So Elspeth Anne arrived all in a rush, unlike Anabel who kept us waiting all day. She was a beautiful, 7lb 8oz blonde and just under 21 inches long. So was Anabel, but now Elspeth is the taller one. I was brought hot, sweet tea, which I dislike very much, but it was for shock! When I was handed our new baby I saw one eye was very bloodshot. I was afraid it was caused by pressure when I struggled to get onto the bed. The nurse just laughed and said it would fade away, which it did. Elspeth was a wee Mitchell who looked a bit like John’s Mum and had his lovely auburn hair. No mistaking her parentage! We had told Anabel she was to have a wee brother or sister some time before, and she knew where the baby was. She liked to lean against me and feel the kicking. She said she would like a ‘lickle’ sister but, when John told her she had a sister called Elspeth Anne, she sat on the bottom stair and cried because she wanted a brother! I think maybe missing Mummy had something to do with that.
The new baby’s Godmother, also Elspeth, John’s middle sister, was on an extended holiday from Brisbane with Ian, her husband. She came and took care of Anabel for the ten days I was in Hospital. When the Super came home somebody told him the baby had come and he came round to see John and seemed quite indignant that he had been told Saturday and it happened on Monday. Another instance of John’s unreliability!
The Hospital had an Open Day every April with stalls and entertainments, although only the grounds were used. The Mums were shut in! However we were gathered by the windows and John and Elspeth brought Anabel over and sat her on the still for a cuddle. That was lovely, until they lifted her down when she cried so sorely I could hear her as they walked up the road. I shut myself in the bathroom and wept. She must have felt abandoned and I missed her dreadfully.
John’s sister went home but they came for the Christening later. John and Anabel came to take us home and we had a doll for Anabel. John sat in front with Elspeth and Anabel sat on my knee in the back cuddling her doll. When we got home there was a cot waiting for her ‘new baby’ doll. At this birth, none of the ‘things nobody had told me about’ happened. It was all over so quickly I had no time to notice pain or anxiety! We had had ante-natal classes which were good, especially for first baby Mums. We had relaxation instruction which was great and has stayed with me. There were probably about ten of us, each with a mat and flat pillow, and after the exercises we lay down for minimum 15 minutes. I was the only one who actually went to sleep and the only one who lay on my right side because I got indigestion if I lay on the left. The two District Nurses who ran the class looked after Anabel and most weeks she bathed the big doll the Mums practised on. But, and I only learned this later, when I was asleep she would go round the circle and tickle feet or do ‘this little piggy goes to market’. Apparently it caused a lot of merriment. If it had been Elspeth she would likely have been asleep with me. She had to be wakened to be fed and if she was out the back sleeping in the pram now and again I forgot about her feeding!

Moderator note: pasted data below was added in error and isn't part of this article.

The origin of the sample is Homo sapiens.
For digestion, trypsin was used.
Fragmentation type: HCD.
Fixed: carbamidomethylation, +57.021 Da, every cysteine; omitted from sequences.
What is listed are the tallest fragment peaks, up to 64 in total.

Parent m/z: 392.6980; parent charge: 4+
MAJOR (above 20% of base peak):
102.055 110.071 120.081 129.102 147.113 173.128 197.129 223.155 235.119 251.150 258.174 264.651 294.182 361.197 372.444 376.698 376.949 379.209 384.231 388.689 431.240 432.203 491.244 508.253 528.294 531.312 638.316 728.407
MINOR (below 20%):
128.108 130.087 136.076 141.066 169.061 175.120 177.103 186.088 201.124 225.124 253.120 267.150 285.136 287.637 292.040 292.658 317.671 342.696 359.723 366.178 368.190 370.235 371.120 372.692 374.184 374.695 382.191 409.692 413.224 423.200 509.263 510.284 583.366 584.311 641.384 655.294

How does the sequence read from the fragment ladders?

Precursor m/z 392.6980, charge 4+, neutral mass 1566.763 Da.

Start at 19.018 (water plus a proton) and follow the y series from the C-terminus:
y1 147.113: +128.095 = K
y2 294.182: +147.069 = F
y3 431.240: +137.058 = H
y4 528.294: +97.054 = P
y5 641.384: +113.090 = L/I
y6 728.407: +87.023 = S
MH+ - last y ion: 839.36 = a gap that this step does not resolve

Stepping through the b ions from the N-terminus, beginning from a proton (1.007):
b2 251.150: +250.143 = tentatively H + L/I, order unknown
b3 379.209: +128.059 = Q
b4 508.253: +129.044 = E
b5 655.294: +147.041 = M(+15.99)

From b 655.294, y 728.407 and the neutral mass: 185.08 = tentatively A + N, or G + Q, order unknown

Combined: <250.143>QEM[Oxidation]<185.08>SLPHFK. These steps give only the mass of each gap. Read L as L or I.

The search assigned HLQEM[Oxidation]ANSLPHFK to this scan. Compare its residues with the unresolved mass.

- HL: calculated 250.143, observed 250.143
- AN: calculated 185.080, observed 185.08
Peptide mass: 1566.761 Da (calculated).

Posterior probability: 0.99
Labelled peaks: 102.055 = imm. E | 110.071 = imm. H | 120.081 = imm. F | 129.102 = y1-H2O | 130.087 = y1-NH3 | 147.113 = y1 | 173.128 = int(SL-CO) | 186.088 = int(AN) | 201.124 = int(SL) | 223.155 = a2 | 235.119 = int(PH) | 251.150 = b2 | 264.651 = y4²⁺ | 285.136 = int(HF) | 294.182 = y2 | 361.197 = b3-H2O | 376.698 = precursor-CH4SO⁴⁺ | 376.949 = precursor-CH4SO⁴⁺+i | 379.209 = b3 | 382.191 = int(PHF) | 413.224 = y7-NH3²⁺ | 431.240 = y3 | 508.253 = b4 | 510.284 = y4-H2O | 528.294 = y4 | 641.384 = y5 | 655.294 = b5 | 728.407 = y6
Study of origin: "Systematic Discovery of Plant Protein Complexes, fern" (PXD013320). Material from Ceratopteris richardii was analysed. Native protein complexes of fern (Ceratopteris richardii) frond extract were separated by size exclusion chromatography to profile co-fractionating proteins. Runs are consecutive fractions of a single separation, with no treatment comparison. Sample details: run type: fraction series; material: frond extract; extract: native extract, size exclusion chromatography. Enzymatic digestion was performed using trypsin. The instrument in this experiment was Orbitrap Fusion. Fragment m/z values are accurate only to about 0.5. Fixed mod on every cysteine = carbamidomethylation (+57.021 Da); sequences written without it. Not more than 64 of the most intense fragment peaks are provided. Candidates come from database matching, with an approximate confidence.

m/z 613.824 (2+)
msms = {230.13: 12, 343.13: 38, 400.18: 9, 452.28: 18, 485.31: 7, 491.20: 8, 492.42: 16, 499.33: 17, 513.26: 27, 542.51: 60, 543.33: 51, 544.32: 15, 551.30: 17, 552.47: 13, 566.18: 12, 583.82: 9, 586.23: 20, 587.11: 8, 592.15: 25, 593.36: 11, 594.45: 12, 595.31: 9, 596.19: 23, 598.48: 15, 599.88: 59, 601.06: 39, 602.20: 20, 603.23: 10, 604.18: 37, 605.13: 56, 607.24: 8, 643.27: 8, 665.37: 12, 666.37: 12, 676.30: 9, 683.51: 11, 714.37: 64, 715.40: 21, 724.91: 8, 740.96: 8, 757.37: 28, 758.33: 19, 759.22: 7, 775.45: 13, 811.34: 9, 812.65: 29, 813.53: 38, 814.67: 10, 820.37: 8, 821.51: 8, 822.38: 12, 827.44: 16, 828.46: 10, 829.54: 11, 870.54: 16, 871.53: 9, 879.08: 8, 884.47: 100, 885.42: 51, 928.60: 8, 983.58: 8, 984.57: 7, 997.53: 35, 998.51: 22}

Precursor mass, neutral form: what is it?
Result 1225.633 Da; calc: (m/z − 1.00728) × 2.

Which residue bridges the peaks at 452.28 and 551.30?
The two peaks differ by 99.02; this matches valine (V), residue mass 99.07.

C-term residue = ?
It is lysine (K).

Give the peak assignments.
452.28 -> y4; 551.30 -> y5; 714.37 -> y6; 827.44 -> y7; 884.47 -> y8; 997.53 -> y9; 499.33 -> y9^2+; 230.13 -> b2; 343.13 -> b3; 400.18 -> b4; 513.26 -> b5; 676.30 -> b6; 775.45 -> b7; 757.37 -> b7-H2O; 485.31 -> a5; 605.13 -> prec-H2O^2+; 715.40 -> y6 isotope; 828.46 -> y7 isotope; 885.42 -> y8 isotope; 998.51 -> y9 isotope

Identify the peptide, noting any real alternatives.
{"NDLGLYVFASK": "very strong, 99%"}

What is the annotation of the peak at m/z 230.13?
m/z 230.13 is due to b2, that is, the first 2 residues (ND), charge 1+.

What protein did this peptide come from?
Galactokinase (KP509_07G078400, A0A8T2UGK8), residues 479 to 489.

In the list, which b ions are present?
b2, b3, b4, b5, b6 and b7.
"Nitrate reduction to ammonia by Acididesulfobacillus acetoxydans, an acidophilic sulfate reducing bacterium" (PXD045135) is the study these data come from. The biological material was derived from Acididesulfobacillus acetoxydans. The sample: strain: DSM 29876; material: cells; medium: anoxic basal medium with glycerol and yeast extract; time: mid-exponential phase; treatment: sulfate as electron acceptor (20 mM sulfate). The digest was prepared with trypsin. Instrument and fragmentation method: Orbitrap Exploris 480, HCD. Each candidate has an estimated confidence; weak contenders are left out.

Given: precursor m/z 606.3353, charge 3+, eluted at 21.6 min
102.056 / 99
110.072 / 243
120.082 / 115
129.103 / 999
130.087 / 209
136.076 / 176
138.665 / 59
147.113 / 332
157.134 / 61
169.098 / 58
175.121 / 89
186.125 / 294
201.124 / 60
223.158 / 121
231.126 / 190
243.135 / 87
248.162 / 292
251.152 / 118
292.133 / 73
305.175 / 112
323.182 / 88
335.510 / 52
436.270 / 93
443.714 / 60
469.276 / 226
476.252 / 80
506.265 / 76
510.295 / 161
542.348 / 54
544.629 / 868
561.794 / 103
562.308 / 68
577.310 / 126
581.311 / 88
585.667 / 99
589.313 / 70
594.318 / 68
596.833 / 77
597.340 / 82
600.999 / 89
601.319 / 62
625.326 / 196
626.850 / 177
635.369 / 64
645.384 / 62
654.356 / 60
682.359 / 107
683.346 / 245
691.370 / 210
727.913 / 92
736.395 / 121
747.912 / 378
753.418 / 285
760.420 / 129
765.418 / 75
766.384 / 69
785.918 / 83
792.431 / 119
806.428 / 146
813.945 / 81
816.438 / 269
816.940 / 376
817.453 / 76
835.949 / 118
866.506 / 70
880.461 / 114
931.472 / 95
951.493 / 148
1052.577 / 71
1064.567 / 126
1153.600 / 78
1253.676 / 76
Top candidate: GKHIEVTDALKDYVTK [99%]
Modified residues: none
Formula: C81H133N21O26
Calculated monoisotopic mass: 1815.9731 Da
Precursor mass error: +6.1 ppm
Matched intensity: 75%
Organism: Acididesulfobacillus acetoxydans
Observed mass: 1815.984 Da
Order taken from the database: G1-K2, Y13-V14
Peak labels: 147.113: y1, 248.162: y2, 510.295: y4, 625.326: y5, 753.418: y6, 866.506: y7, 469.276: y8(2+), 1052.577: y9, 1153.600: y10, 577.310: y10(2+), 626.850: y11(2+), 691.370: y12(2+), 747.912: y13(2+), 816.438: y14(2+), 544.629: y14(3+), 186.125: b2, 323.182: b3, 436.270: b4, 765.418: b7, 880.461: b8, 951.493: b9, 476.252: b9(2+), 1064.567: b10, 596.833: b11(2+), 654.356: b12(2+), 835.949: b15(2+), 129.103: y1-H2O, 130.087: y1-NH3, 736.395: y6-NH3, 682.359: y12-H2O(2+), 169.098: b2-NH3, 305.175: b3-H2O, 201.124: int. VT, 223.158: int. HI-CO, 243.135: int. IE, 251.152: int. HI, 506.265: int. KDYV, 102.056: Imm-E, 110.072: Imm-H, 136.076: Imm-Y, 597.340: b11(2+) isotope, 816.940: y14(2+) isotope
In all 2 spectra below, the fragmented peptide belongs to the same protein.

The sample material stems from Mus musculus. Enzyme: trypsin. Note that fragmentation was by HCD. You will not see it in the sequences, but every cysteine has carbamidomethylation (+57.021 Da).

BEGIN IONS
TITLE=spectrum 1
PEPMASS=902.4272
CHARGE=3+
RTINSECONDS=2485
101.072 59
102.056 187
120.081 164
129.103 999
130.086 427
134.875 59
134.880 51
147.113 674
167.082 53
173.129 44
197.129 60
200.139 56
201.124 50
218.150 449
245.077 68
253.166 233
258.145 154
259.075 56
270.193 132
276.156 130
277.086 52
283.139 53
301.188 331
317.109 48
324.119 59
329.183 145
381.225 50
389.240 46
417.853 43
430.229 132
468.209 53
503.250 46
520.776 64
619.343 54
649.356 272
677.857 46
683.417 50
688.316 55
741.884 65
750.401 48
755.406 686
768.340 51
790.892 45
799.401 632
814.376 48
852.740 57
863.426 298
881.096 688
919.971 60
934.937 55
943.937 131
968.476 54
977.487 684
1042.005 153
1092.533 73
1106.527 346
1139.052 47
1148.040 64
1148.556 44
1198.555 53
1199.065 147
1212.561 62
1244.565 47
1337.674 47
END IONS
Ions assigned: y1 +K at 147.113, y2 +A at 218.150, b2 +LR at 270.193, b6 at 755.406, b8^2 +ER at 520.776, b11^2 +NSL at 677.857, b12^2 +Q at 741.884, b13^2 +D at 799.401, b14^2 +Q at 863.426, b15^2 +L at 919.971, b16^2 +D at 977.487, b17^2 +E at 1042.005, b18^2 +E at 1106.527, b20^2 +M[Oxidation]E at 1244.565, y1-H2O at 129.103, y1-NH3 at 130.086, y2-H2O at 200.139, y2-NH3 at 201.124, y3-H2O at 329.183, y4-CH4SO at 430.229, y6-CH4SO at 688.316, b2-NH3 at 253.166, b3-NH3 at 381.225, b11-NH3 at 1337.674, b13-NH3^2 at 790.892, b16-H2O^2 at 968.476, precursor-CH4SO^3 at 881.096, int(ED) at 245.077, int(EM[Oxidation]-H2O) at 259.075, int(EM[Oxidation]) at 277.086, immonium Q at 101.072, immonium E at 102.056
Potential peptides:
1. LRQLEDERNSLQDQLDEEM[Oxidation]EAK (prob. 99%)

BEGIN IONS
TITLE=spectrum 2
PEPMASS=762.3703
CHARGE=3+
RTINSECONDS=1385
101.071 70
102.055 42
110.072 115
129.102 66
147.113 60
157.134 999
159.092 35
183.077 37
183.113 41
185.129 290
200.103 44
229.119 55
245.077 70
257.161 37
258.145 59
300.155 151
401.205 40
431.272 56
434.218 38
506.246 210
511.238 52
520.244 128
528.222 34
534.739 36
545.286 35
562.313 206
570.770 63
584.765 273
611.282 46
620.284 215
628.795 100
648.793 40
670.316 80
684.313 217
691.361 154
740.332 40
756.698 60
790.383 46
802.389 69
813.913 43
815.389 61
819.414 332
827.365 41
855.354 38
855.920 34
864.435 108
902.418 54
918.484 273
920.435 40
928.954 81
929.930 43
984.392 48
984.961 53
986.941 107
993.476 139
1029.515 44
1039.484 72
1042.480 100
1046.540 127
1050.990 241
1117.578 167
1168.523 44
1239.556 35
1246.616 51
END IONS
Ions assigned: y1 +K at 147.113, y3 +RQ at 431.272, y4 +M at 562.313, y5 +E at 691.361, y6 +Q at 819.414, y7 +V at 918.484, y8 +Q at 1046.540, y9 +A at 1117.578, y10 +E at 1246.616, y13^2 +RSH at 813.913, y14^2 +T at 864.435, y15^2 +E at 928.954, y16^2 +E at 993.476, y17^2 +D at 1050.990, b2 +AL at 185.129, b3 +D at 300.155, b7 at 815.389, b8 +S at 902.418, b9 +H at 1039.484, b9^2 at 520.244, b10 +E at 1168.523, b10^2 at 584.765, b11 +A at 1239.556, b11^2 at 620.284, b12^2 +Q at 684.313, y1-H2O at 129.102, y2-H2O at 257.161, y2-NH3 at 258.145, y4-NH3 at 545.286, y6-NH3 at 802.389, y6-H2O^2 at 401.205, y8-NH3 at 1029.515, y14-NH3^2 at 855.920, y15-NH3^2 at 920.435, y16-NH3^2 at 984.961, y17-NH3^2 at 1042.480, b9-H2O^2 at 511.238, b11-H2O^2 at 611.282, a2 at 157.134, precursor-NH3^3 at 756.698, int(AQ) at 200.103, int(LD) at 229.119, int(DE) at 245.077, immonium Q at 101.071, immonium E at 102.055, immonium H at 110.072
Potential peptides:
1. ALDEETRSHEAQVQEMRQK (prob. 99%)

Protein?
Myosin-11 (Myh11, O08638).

I used to wonder if second time would be as wonderful as the first and it was. We cuddled her, sang to her and did all we did with Anabel, and were equally besotted with second as with first. The capacity to love and cherish just keeps on expanding…